I received a cryptic text two days ago from a co-worker. She asked if I could potentially move my travel day up from the 13th to the 12th next month. I responded that I could and asked what was up. She only replied, “90°.”

The same old room layout.

The project I am working on is in San Francisco next month. There are two identical events that happen back to back. One in January and a similar one in February. Same organization, different internal groups. They utilize the same room layout and have for years.

The January event went off without a hitch but for some reason, the second group decided they wanted to shake things up. They wanted to turn the room 90°.

On paper, this seems easy enough; however, it is not.

It requires completely re-engineering rigging and cable paths and backstage footprints and case storage and front of house control and audio layout and lighting deployment. . . etc. We would have to work fast and focused for the few weeks remaining before the event.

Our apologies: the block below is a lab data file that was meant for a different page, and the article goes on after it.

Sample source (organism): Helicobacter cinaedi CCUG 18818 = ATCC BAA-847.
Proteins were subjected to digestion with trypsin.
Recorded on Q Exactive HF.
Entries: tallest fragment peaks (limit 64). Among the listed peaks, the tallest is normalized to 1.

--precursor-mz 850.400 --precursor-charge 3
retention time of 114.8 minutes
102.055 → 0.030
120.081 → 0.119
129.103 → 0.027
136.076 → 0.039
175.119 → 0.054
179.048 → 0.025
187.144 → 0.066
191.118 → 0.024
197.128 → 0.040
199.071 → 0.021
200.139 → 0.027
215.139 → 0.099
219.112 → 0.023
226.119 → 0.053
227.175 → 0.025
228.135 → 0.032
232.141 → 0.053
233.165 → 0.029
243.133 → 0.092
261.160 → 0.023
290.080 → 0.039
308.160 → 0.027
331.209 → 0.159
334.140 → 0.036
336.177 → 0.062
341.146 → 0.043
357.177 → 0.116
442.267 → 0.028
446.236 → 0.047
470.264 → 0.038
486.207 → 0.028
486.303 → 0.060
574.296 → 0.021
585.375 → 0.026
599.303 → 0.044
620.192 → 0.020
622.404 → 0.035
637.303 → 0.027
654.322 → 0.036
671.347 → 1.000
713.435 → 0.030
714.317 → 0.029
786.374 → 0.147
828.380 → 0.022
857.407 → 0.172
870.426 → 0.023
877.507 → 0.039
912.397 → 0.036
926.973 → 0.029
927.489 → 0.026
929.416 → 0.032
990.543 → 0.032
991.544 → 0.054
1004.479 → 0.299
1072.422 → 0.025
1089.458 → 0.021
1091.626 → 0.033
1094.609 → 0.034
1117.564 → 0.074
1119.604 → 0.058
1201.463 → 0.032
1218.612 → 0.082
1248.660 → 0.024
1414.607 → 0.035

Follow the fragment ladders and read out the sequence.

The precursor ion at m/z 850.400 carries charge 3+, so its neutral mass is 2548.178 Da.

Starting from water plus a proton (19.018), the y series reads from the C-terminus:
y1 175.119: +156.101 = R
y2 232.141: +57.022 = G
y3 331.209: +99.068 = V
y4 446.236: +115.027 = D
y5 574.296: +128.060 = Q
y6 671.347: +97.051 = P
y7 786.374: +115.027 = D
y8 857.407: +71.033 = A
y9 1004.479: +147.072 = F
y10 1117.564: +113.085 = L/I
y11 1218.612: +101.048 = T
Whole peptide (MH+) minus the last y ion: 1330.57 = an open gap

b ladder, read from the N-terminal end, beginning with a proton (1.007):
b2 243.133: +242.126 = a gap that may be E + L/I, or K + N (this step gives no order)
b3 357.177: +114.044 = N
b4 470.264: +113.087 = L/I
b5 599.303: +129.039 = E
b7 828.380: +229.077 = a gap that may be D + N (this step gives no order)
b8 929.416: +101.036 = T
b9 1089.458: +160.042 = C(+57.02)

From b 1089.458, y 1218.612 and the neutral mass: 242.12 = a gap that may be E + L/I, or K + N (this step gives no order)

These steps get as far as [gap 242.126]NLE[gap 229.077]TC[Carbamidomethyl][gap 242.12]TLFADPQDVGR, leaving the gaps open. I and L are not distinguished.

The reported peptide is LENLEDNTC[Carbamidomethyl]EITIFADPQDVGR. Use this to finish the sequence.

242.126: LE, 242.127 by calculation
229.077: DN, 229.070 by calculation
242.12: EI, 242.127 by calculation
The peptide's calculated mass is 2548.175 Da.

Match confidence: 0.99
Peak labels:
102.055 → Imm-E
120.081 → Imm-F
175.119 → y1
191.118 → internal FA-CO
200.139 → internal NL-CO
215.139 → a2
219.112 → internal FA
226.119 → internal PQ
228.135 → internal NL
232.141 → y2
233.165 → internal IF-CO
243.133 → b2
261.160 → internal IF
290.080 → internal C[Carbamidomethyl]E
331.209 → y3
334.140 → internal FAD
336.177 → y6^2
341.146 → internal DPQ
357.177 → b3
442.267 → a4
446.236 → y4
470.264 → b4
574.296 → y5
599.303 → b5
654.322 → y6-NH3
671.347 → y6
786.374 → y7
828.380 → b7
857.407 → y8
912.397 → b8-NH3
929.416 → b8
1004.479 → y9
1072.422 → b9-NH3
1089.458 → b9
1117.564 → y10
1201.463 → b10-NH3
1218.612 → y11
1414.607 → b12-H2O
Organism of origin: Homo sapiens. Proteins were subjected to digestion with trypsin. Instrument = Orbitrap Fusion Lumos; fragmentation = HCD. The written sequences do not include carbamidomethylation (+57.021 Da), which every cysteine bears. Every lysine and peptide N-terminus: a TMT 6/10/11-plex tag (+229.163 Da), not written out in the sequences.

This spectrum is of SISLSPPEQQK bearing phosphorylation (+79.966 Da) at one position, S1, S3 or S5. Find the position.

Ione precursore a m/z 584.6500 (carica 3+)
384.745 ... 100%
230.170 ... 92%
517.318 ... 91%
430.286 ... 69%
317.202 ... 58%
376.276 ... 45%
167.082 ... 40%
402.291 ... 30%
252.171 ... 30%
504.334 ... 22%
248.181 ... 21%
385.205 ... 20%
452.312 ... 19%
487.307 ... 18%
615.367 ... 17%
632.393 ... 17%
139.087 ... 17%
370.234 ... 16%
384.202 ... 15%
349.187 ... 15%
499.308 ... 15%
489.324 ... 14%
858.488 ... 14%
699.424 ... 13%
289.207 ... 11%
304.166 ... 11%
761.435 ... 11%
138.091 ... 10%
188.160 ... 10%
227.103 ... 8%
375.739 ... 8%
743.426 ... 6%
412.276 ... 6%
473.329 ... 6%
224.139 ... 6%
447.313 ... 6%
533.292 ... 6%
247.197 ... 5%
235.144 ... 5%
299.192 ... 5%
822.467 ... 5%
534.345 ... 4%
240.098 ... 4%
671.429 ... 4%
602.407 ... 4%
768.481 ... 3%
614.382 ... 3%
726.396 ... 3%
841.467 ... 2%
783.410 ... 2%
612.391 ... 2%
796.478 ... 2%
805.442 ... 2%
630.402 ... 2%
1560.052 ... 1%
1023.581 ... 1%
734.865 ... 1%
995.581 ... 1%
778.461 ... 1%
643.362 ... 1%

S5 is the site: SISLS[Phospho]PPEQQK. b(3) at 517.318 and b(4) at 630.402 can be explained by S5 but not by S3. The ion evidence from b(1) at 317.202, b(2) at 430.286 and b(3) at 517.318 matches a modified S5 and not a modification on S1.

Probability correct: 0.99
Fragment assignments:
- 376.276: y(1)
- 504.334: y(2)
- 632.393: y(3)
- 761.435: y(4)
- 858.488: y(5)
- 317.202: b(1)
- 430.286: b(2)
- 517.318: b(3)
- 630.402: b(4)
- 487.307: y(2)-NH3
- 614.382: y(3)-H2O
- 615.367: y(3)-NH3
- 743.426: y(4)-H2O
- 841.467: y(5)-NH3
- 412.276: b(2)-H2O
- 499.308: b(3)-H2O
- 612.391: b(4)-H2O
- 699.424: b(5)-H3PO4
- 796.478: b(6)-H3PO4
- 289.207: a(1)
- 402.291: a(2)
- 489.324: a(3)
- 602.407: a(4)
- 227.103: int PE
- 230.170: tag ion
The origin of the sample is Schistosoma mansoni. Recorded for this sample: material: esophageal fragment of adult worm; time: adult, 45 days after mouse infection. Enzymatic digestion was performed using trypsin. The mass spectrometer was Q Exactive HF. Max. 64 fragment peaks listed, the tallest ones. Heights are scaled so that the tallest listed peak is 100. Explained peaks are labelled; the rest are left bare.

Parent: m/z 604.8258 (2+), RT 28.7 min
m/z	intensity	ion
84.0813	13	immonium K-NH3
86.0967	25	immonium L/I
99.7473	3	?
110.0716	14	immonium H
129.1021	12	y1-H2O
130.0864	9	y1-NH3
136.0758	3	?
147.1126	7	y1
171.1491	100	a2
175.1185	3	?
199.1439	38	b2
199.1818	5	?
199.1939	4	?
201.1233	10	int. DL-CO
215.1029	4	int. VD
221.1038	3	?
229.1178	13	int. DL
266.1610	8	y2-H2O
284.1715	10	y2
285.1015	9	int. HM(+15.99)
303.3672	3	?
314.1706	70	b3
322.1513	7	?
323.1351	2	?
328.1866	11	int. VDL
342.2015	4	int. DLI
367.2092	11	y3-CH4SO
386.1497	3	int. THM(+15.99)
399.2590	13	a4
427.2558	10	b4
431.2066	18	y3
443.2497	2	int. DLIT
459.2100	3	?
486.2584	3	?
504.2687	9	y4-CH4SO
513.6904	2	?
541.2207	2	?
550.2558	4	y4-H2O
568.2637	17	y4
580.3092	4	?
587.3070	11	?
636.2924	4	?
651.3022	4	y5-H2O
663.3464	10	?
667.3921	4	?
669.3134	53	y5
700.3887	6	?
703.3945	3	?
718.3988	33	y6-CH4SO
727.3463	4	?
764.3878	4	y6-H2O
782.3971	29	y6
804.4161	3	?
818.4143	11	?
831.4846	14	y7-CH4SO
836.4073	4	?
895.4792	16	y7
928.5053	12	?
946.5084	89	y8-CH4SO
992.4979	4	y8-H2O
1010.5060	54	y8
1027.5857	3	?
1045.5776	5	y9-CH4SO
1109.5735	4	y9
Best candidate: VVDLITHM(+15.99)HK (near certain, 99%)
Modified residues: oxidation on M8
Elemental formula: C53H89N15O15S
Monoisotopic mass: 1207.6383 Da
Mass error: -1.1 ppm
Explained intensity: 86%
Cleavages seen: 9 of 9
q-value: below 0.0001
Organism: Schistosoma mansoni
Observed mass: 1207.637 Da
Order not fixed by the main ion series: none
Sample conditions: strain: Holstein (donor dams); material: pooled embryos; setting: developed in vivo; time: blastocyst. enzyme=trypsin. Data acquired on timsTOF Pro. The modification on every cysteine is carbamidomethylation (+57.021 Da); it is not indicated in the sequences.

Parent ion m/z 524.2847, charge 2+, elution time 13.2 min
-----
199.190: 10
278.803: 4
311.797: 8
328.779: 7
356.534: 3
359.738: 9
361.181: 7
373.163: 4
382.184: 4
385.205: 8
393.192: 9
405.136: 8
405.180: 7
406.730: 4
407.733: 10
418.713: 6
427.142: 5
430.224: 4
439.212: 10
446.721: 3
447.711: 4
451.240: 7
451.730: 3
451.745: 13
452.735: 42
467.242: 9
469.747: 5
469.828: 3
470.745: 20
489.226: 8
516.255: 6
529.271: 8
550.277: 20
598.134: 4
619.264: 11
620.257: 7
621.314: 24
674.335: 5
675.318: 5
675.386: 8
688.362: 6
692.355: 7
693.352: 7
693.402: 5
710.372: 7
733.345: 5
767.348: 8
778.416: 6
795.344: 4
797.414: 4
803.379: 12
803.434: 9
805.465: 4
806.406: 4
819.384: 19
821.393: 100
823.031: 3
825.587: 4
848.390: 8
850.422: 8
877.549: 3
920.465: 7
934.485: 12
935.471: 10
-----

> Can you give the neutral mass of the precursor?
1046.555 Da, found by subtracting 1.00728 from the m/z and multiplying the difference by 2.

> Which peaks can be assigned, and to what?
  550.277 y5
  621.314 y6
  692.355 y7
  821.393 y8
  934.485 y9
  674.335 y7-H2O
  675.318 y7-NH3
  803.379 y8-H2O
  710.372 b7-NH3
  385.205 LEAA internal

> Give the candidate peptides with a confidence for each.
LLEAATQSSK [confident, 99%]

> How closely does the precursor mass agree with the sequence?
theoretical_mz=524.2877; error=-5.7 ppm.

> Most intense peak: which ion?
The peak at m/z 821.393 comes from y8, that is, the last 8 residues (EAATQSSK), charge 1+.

It’s a lot to rotate 90°.

But I waited.

I receive an invite to a teams meeting with the subject being, “Room Redesign 90°.”

And I waited.

thirty minutes before the meeting an email marked urgent came out confirming that we were indeed NOT rotating the room 90°.

I have been in this line of work for a long time. I knew I needed to let the dust settle before making any big changes. One thing truly drives everything in our industry. Cost.

The cost of the 90° turn was too high.

Strategic procrastination utilized properly can deter a great amount of stress. Use with caution.

Thank you for reading.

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